One theme that has emerged in Kot’s work is the notion of comics ‘universes’ as a stable alternative dimension – how far does he take this notion, in terms of applying it to his own life, and his approach to reality? “3D is just 1D away from 2D,” says Kot wickedly. “Life is a string of moments that we put together, separated so often within every second that we can’t measure the frequency according to which the empty space between two moments appears. That empty space is to our life in 3D what the gutter is to comics, which are two-dimensional. That empty space contains every possibility. That empty space – every single one of them, however many there are for every second – is where we can transform ourselves and the universe. It is beyond dimensions and beyond words. The thing is, that separation into 2D, 3D and such… is a work of fiction in itself.” Asked to explain the flecks of ink in the panels and margins of Wild Children, he attributes their presence to: “Punk rock aesthetics, pure and simple. A way to transfer raw energy on the page without diluting it.”
Music is one of the passions Kot explores in his work. Who were the bands he loved first, and where have his tastes led him lately? “I really enjoyed Backstreet Boys when I was about ten,” says Kot. “How’s that for being controversial? Shortly after: Prodigy (Fat of the Land being the first thing I ever heard from them), The Cure, Pink Floyd. Then Radiohead, The Velvet Underground, Tori Amos, Venetian Snares, UNKLE and many others. I was about fifteen and exploding. So much good new music. It beautifully deformed me. Recently: Johnny Greenwood’s scores for There Will be Blood and The Master are works of art. The new Bat for Lashes album. Mutamassik. The Notorious B.I.G., Marnie Stern, the new remix album Bjork just put out… Reign of Terror by Sleigh Bells has some great pop songs. I love Talking Heads more and more with every day. The new Crystal Castles album is raw as fuck. Godspeed You! Black Emperor’s Alellujah! Don’t Bend! Ascend! fascinates me to no end. Anything Ben Frost touches. DJ Rupture’s new mix.” Just like his comics work, Kot’s playlist is a thick gumbo of influences and flavours – there’s a little bit of everything in there. It shouldn’t work, but it does.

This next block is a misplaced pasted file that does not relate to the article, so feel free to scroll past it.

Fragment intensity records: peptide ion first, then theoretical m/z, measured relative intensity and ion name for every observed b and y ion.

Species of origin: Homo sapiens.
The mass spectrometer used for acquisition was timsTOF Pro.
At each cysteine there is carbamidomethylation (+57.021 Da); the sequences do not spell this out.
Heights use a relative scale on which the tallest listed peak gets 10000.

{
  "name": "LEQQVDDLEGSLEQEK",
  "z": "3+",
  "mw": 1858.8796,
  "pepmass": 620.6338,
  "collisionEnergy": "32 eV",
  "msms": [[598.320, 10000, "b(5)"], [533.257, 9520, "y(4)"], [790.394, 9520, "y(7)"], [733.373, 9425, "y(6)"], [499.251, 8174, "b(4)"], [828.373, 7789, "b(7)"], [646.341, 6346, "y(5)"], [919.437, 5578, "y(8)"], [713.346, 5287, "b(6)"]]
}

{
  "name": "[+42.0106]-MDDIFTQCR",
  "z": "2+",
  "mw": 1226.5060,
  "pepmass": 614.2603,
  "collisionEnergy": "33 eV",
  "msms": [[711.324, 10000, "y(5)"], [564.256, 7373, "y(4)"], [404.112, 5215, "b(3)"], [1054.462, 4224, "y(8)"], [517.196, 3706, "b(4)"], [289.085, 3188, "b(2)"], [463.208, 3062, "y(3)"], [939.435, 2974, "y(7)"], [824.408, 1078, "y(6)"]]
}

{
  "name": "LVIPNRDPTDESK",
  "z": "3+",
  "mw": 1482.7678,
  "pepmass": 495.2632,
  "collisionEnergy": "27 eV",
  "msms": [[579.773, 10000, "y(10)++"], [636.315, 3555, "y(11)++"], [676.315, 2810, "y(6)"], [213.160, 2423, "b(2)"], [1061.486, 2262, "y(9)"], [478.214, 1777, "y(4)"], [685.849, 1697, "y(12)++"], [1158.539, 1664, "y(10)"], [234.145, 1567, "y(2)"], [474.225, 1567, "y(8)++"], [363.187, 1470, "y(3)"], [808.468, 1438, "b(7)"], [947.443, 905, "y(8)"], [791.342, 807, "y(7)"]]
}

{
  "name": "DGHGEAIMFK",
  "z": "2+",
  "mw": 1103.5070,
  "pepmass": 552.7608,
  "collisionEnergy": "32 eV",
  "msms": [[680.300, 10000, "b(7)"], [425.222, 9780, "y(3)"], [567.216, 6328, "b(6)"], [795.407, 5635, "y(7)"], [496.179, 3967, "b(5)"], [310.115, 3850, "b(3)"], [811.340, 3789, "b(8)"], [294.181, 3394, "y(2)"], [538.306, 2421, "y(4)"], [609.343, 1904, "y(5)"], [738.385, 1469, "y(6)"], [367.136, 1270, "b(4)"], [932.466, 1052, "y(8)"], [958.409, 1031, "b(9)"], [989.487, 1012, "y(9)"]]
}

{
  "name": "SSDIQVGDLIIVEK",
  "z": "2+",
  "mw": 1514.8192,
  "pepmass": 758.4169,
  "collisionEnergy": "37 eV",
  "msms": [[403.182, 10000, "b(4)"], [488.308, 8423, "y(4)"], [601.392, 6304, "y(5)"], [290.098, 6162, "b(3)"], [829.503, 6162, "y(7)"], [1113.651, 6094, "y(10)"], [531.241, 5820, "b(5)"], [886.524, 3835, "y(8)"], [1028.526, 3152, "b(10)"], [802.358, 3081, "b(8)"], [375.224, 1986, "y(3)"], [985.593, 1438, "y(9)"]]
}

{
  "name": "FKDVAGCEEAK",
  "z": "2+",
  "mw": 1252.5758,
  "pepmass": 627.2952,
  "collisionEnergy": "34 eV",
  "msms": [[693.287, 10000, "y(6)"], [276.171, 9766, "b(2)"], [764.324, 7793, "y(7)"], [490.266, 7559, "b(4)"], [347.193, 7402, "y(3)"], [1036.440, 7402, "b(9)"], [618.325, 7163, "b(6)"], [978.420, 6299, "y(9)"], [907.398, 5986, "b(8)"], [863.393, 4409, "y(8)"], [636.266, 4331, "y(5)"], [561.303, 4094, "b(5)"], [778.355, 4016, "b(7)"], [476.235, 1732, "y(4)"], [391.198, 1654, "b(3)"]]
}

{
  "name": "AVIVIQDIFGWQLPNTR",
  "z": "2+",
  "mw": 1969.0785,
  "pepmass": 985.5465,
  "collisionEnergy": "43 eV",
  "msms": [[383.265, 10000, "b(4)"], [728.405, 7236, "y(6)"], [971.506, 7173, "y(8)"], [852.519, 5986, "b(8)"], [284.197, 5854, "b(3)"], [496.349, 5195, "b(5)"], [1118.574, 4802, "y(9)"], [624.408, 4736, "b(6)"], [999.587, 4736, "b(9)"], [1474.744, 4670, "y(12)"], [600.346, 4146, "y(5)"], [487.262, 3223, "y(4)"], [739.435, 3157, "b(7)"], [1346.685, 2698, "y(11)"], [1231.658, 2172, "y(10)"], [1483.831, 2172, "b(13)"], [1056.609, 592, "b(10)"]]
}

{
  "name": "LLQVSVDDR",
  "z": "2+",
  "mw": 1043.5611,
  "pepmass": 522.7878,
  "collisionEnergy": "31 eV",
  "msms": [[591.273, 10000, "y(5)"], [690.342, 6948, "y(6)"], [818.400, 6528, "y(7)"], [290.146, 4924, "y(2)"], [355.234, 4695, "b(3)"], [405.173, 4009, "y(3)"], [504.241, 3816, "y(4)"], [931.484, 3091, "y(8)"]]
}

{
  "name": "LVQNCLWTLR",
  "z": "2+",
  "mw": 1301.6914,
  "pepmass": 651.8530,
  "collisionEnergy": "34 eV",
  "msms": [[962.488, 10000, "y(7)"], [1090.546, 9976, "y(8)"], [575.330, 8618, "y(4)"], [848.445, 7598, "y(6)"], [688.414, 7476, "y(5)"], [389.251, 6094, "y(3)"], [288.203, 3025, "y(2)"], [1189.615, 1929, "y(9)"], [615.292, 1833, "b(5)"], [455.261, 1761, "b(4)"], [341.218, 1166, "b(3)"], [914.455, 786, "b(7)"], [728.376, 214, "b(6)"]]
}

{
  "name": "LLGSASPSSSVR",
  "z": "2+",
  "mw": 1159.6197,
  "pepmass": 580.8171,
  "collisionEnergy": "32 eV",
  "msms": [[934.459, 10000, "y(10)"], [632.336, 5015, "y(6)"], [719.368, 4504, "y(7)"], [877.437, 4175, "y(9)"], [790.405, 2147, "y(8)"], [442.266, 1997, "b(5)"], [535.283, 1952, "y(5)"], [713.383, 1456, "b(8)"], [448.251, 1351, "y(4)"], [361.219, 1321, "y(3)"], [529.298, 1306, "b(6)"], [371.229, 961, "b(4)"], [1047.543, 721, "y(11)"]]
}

Although the great majority of his work so far has been creator-owned, Kot has already written an issue of Batman, and given Marvel and DC’s penchant for jumping on indie creators when they gain a bit of success, would Kot take a crack at a Big Two superhero book, if offered? “Superheroes are very interesting and I get how they work,” says Kot. “I would be flattered to be asked and I would certainly consider it. Can I tell the story I want to tell while honouring the character and the character’s history? If the answer is yes, the company is interested and we agree on the terms, I’ll gladly do it.”
Given that his work is so densely packed with research, can he explain just how he became so goddamned clever? “My parents taught me to read early on,” Kot replies. “I read books and comics by the time I was three years old. When I was ten, my favorite writers were Stephen King, Terry Pratchett, Clive Barker and Neil Gaiman. Looking at my life right now, I think that explains a lot.”
Read part one of our in-depth interview with Ales Kot, where he tells us about his early influences, and discusses his new Image series, Change.
Change Issue #1 is on sale from 12 Dec. Zero and the Surface debut in 2013. Check http://www.aleskot.com for news and updates.- TEXTURE